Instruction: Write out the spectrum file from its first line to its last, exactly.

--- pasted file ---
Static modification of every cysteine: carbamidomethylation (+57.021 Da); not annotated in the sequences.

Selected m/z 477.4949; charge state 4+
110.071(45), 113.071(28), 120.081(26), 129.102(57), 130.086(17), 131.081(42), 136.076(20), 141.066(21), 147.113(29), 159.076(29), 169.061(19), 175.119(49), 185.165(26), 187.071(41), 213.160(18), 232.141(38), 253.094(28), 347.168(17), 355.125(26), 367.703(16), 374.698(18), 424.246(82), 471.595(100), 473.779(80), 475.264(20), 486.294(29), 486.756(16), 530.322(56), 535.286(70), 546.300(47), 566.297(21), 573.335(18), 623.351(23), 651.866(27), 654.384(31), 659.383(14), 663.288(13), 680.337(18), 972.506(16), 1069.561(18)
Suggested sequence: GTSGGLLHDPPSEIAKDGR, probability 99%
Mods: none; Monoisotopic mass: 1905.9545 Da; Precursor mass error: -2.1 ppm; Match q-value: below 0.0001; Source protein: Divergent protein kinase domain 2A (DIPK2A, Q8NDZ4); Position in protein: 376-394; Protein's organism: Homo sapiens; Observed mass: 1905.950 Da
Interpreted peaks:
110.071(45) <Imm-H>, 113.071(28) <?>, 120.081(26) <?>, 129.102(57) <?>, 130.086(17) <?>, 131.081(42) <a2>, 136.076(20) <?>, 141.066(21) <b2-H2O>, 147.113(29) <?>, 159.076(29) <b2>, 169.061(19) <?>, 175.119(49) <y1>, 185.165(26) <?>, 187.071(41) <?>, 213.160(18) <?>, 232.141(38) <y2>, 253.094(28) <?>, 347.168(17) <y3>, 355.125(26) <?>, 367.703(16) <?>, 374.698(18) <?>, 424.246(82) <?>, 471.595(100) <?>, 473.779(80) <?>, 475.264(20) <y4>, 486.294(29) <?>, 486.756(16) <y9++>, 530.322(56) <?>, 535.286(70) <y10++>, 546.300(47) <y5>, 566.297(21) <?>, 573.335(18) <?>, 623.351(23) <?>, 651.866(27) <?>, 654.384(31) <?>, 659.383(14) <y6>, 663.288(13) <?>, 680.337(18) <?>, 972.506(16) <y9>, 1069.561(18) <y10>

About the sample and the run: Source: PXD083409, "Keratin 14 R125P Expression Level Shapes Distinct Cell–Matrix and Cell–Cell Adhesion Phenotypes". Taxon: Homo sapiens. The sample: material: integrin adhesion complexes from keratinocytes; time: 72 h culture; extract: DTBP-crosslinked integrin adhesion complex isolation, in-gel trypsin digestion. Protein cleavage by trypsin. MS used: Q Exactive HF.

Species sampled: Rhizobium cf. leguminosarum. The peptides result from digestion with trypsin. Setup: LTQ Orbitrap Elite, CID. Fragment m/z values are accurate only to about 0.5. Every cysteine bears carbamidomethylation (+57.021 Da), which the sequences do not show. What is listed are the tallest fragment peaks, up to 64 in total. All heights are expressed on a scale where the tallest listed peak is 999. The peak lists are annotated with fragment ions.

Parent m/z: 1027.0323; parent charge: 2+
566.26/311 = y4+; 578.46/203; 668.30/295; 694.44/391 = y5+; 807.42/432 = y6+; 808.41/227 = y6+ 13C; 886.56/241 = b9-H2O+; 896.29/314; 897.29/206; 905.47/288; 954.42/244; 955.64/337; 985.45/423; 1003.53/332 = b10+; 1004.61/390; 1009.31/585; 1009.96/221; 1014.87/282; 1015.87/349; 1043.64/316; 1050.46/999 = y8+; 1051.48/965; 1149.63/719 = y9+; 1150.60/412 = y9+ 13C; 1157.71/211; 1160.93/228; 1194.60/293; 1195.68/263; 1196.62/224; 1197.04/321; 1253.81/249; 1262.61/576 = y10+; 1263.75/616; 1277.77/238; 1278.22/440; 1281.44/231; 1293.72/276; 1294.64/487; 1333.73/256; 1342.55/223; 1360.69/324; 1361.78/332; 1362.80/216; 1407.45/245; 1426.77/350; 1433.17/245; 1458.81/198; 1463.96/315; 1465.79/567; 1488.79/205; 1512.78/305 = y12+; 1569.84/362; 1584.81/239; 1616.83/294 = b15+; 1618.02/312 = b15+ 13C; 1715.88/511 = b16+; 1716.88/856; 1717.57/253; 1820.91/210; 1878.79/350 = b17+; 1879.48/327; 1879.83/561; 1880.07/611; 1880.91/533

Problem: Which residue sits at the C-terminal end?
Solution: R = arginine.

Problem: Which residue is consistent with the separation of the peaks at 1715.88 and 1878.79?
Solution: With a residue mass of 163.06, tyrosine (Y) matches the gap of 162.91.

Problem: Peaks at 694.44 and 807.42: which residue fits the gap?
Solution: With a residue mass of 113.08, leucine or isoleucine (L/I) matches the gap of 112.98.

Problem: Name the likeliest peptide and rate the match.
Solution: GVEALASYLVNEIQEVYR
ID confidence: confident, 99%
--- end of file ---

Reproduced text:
Static modification of every cysteine: carbamidomethylation (+57.021 Da); not annotated in the sequences.

Selected m/z 477.4949; charge state 4+
110.071(45), 113.071(28), 120.081(26), 129.102(57), 130.086(17), 131.081(42), 136.076(20), 141.066(21), 147.113(29), 159.076(29), 169.061(19), 175.119(49), 185.165(26), 187.071(41), 213.160(18), 232.141(38), 253.094(28), 347.168(17), 355.125(26), 367.703(16), 374.698(18), 424.246(82), 471.595(100), 473.779(80), 475.264(20), 486.294(29), 486.756(16), 530.322(56), 535.286(70), 546.300(47), 566.297(21), 573.335(18), 623.351(23), 651.866(27), 654.384(31), 659.383(14), 663.288(13), 680.337(18), 972.506(16), 1069.561(18)
Suggested sequence: GTSGGLLHDPPSEIAKDGR, probability 99%
Mods: none; Monoisotopic mass: 1905.9545 Da; Precursor mass error: -2.1 ppm; Match q-value: below 0.0001; Source protein: Divergent protein kinase domain 2A (DIPK2A, Q8NDZ4); Position in protein: 376-394; Protein's organism: Homo sapiens; Observed mass: 1905.950 Da
Interpreted peaks:
110.071(45) <Imm-H>, 113.071(28) <?>, 120.081(26) <?>, 129.102(57) <?>, 130.086(17) <?>, 131.081(42) <a2>, 136.076(20) <?>, 141.066(21) <b2-H2O>, 147.113(29) <?>, 159.076(29) <b2>, 169.061(19) <?>, 175.119(49) <y1>, 185.165(26) <?>, 187.071(41) <?>, 213.160(18) <?>, 232.141(38) <y2>, 253.094(28) <?>, 347.168(17) <y3>, 355.125(26) <?>, 367.703(16) <?>, 374.698(18) <?>, 424.246(82) <?>, 471.595(100) <?>, 473.779(80) <?>, 475.264(20) <y4>, 486.294(29) <?>, 486.756(16) <y9++>, 530.322(56) <?>, 535.286(70) <y10++>, 546.300(47) <y5>, 566.297(21) <?>, 573.335(18) <?>, 623.351(23) <?>, 651.866(27) <?>, 654.384(31) <?>, 659.383(14) <y6>, 663.288(13) <?>, 680.337(18) <?>, 972.506(16) <y9>, 1069.561(18) <y10>

About the sample and the run: Source: PXD083409, "Keratin 14 R125P Expression Level Shapes Distinct Cell–Matrix and Cell–Cell Adhesion Phenotypes". Taxon: Homo sapiens. The sample: material: integrin adhesion complexes from keratinocytes; time: 72 h culture; extract: DTBP-crosslinked integrin adhesion complex isolation, in-gel trypsin digestion. Protein cleavage by trypsin. MS used: Q Exactive HF.

Species sampled: Rhizobium cf. leguminosarum. The peptides result from digestion with trypsin. Setup: LTQ Orbitrap Elite, CID. Fragment m/z values are accurate only to about 0.5. Every cysteine bears carbamidomethylation (+57.021 Da), which the sequences do not show. What is listed are the tallest fragment peaks, up to 64 in total. All heights are expressed on a scale where the tallest listed peak is 999. The peak lists are annotated with fragment ions.

Parent m/z: 1027.0323; parent charge: 2+
566.26/311 = y4+; 578.46/203; 668.30/295; 694.44/391 = y5+; 807.42/432 = y6+; 808.41/227 = y6+ 13C; 886.56/241 = b9-H2O+; 896.29/314; 897.29/206; 905.47/288; 954.42/244; 955.64/337; 985.45/423; 1003.53/332 = b10+; 1004.61/390; 1009.31/585; 1009.96/221; 1014.87/282; 1015.87/349; 1043.64/316; 1050.46/999 = y8+; 1051.48/965; 1149.63/719 = y9+; 1150.60/412 = y9+ 13C; 1157.71/211; 1160.93/228; 1194.60/293; 1195.68/263; 1196.62/224; 1197.04/321; 1253.81/249; 1262.61/576 = y10+; 1263.75/616; 1277.77/238; 1278.22/440; 1281.44/231; 1293.72/276; 1294.64/487; 1333.73/256; 1342.55/223; 1360.69/324; 1361.78/332; 1362.80/216; 1407.45/245; 1426.77/350; 1433.17/245; 1458.81/198; 1463.96/315; 1465.79/567; 1488.79/205; 1512.78/305 = y12+; 1569.84/362; 1584.81/239; 1616.83/294 = b15+; 1618.02/312 = b15+ 13C; 1715.88/511 = b16+; 1716.88/856; 1717.57/253; 1820.91/210; 1878.79/350 = b17+; 1879.48/327; 1879.83/561; 1880.07/611; 1880.91/533

Problem: Which residue sits at the C-terminal end?
Solution: R = arginine.

Problem: Which residue is consistent with the separation of the peaks at 1715.88 and 1878.79?
Solution: With a residue mass of 163.06, tyrosine (Y) matches the gap of 162.91.

Problem: Peaks at 694.44 and 807.42: which residue fits the gap?
Solution: With a residue mass of 113.08, leucine or isoleucine (L/I) matches the gap of 112.98.

Problem: Name the likeliest peptide and rate the match.
Solution: GVEALASYLVNEIQEVYR
ID confidence: confident, 99%